" Here's Charles Kettlewell (standing on right) and friends in the 1st Md. Cav., CSA. The original image is a post-war cabinet photo, I think by the Bendan Brothers of Baltimore, one of Ross Kelbaugh's early interests (the Bendans weren't working during the CW), but no doubt (Ross has confirmed this) made from a wartime ambrotype taken at the Rees studio in Richmond. Are they cool or what?"

                    It is one of a number of photos taken of MD veterans taken in Richmond during the war and it copied afterward. The Ross Kelbaugh who is mentioned is a well known authority on CW photography. Notable are two RD 2 jackets one wool on cotton warp material and the other almost certainly of EAC. The relative condition of the two suggests that the one in domestic cloth was possibly worn in service for some time prior to the picture based upon its condition while the EAC example was quite new. Also note what possibly appears to be either one or two private purchase jackets (center and right of the front row). I say "possibly" because either one or both could also be tailor modified RD 2 (with the epaulets removed) or RD 3 jackets as well. The center example has trim added at the cuff which may simply have been applied and the one on the right has what appear to be functioning buttons at the cuff. The fact tha the one on the right front row has what appear to be Gibson wooden buttons tends to suggest that it at least was a tailor modified RD 2 or RD 3. If these were tailor modified RD 3 jackets the picture probably dates from the late 3rd or early 4th quarter of 1864. Otherwise if they are private purchase it could be at any point from mid 1863 to the end of 1864.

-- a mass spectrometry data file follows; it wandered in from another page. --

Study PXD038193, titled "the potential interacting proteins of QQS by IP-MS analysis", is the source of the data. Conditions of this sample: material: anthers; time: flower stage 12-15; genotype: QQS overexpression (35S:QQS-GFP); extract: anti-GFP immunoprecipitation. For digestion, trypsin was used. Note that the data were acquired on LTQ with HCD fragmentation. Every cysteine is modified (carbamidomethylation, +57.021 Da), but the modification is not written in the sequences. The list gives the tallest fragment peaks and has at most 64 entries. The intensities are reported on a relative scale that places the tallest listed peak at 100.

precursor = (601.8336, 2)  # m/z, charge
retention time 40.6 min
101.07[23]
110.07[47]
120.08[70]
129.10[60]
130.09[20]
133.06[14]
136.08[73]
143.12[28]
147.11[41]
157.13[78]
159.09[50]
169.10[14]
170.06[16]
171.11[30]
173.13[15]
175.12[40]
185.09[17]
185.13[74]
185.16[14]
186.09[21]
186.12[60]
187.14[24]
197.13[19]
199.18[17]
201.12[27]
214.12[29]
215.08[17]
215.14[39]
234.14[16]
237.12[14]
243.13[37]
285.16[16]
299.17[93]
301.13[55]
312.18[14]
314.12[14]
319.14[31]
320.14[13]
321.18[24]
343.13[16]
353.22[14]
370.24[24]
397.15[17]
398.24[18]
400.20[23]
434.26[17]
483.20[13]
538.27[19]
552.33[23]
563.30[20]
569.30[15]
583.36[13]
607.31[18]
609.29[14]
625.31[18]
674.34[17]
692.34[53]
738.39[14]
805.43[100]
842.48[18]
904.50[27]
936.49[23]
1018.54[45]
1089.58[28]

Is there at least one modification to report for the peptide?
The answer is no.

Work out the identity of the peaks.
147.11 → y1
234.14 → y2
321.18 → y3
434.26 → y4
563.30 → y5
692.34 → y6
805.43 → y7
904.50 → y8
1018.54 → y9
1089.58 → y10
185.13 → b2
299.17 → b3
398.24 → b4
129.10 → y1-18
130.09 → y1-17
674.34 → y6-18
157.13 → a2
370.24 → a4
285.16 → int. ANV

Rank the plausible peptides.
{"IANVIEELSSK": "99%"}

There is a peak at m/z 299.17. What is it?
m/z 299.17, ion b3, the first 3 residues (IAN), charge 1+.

Dick Milstead
                    Hardaway's Alabama Battery
                    The Company of Military Historians
                    Attached Files
                    Last edited by rmilstead; 02-13-2016, 12:58 PM.
                    Richard Milstead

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                    • #11
                      Re: Confederate Cavalry Jackets